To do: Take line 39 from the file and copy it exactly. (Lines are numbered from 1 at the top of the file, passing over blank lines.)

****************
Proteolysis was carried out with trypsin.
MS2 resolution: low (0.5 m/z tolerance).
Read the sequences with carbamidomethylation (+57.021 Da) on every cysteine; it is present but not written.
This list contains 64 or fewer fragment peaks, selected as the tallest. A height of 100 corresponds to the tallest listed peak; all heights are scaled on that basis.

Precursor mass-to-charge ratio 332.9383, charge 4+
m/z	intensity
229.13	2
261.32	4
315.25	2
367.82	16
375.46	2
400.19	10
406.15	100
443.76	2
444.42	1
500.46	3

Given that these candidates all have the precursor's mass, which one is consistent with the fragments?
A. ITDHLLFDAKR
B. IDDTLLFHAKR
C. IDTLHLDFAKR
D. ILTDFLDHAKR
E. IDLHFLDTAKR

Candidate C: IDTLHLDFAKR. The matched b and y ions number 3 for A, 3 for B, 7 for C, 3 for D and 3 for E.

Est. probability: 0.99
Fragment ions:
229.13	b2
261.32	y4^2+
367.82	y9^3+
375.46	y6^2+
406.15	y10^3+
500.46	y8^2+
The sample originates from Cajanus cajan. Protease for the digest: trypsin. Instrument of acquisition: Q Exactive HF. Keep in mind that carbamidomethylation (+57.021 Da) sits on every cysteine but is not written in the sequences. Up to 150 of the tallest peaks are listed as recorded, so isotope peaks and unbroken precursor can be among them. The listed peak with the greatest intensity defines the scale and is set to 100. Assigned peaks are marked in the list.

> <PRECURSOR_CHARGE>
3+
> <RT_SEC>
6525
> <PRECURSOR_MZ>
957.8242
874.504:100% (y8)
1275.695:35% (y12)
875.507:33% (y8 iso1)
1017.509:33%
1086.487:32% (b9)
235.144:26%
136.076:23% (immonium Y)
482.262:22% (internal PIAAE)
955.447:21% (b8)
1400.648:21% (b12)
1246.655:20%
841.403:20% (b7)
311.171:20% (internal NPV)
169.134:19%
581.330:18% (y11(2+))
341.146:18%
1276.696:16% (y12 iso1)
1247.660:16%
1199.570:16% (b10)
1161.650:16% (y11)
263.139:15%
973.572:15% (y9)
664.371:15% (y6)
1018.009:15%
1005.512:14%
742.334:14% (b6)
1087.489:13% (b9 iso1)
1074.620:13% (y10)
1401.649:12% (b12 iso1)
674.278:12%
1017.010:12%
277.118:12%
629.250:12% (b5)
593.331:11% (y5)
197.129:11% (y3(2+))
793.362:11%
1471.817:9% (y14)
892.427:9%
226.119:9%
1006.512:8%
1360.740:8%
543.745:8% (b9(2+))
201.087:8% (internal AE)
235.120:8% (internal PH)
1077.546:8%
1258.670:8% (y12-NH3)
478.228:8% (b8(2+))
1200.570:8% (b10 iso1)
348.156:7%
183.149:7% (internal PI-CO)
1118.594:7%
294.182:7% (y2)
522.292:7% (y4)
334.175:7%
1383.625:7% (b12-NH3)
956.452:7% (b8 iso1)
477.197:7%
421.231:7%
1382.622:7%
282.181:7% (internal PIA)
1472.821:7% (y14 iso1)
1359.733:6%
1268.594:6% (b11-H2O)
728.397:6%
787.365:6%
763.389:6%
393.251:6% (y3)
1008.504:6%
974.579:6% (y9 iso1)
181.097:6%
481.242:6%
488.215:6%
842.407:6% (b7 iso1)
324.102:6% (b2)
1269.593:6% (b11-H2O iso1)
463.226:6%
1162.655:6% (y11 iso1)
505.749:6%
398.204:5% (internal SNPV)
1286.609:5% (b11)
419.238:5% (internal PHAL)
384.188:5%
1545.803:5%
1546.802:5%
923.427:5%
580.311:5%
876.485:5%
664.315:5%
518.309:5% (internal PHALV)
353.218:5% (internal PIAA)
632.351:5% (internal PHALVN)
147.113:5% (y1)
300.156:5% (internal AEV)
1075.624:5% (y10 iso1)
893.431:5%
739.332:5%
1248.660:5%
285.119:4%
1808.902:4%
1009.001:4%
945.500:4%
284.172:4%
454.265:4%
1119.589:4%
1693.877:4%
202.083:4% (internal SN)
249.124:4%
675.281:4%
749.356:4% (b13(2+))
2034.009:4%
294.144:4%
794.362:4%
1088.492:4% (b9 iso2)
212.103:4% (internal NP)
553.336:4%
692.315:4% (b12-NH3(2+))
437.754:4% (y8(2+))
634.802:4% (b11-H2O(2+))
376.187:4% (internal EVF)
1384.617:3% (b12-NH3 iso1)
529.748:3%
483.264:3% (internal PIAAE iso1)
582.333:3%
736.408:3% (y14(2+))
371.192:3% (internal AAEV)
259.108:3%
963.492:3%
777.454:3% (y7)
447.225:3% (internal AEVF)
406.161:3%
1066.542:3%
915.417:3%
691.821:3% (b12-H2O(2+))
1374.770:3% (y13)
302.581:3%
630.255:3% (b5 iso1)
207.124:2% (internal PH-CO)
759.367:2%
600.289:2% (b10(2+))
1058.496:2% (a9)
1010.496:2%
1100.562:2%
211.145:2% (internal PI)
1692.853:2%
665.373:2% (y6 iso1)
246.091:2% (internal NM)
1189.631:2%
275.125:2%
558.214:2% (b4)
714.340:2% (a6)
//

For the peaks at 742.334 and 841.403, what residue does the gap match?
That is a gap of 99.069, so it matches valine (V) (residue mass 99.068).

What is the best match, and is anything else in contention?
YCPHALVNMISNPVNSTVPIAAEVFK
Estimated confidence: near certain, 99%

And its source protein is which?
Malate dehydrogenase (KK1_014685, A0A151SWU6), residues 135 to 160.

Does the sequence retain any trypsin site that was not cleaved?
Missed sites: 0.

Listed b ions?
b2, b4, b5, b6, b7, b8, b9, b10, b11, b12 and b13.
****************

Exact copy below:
874.504:100% (y8)